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 Supreme Court rules Constitution unconstitutional - Americans no longer have right to remain silent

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PostSubject: Supreme Court rules Constitution unconstitutional - Americans no longer have right to remain silent    Fri 12 Jul 2013, 19:01

Supreme Court rules Constitution unconstitutional - Americans no longer have right to remain silent
 
(NaturalNews) Your right to remain silent as expressly acknowledged by the Fifth Amendment to the U.S. Constitution has been seriously called into question following a recent rogue ruling by the Supreme Court. Citing an alleged suspect's refusal to speak during informal questioning by law enforcement, the highest court in the land has decided that Fifth Amendment protections do not apply unless individuals "expressly invoke" their privilege to remain silent.

Predicated on the case of Salinas v. Texas, the Supreme Court recently declared that a young man who refused to speak up while being questioned by police about a murder is not absolved of his silence because he did not assert it prior to being questioned. The man's silence was used against him in a court of law in direct violation of the Fifth Amendment, and the Supreme Court affirmed this abuse, ruling that Fifth Amendment rights must be verbally invoked.

According to reports, Genovevo Salinas had attended a house party, and on the following night two men were shot at the same house. Police asked Salinas to come down to the station for questioning, upon which he voluntarily agreed to hand over his shotgun for testing. At no point during this process was Salinas arrested, nor was he ever read his Miranda rights - the entire encounter was "off the books," so to speak, or so thought Salinas.

Police officers baited Salinas to volunteer information that he was not required by law to share, coercing him into a situation where he no longer felt comfortable answering their questions. But rather than recognize his Fifth Amendment right to refuse further questioning, the officers used Salinas' refusal to speak as evidence against him in court, insinuating that his silence was an acknowledgement of guilt.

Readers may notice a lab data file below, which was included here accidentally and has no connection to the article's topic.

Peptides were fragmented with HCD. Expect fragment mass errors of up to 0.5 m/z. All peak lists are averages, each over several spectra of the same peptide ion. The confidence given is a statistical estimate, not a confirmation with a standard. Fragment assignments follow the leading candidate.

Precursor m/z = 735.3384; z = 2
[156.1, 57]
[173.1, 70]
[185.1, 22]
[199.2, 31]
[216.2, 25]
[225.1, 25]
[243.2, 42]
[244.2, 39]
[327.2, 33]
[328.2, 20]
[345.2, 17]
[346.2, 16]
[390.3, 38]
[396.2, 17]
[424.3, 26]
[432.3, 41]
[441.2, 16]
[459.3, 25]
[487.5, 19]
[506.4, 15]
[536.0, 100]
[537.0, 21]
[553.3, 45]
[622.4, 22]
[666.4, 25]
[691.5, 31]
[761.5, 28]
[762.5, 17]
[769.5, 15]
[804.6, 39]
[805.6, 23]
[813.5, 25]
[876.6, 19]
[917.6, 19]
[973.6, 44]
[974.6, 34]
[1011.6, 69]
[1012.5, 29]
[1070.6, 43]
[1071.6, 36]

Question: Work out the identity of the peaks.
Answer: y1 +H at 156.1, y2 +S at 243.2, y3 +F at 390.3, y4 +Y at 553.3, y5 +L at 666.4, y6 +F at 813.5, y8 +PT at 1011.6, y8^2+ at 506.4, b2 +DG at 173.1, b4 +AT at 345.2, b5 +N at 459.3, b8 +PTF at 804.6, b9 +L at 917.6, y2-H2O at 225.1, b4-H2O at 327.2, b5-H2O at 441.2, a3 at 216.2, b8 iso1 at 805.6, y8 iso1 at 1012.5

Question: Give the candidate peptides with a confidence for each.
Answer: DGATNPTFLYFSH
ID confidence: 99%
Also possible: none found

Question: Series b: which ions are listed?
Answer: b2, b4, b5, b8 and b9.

Salinas tried to rebut this inappropriate action against him, but the Supreme Court ultimately sided with law enforcement's badgering and manipulation. Justice Samuel Alito was the first to reject Salinas' rights, claiming that he was "free to leave" at any time, and never "invoked" his right to remain silent. And Justices Clarence Thomas and Antonin Scalia affirmed this, going even further to suggest that Salinas had no right to silence in the first place.

"[Salinas] had remained silent, and the Supreme Court had previously made clear that prosecutors can't bring up a defendant's refusal to answer the state's questions," writes Brandon L. Garrett for Slate.com about the case. "This time around, however, Justice Samuel Alito blithely responded that Salinas was 'free to leave' and did not assert his right to remain silent. He was silent. But somehow without a lawyer, and without being told his rights, he should have affirmatively 'invoked' his right to not answer questions."

'Conservative' judges unilaterally nullify provisions that protect individuals from coerced incrimination
Garrett and other commentators seem to agree that the Supreme Court's decision in the case is out of line. Some journalists have even come out to say that the Supreme Court has basically scrapped what little is left of the Constitution, removing key protections that guard against the types of police abuse and manipulation that lead to false confessions.

"Guilty or not, suspects in the United States no longer have the right to remain silent," writes Joe Wolverton, II, J.D., for The New American. "If they remain silent ... that silence will now be interpreted as guilt and will indeed - despite what you see on television court and cop dramas - be used against that person in a court of law. Even, in fact, the highest court in the land."

You can read the full Supreme Court ruling here:
http://www.supremecourt.gov


source:-
http://www.naturalnews.com/041139_Supreme_Court_constitutional_protections_Fifth_Amendment.html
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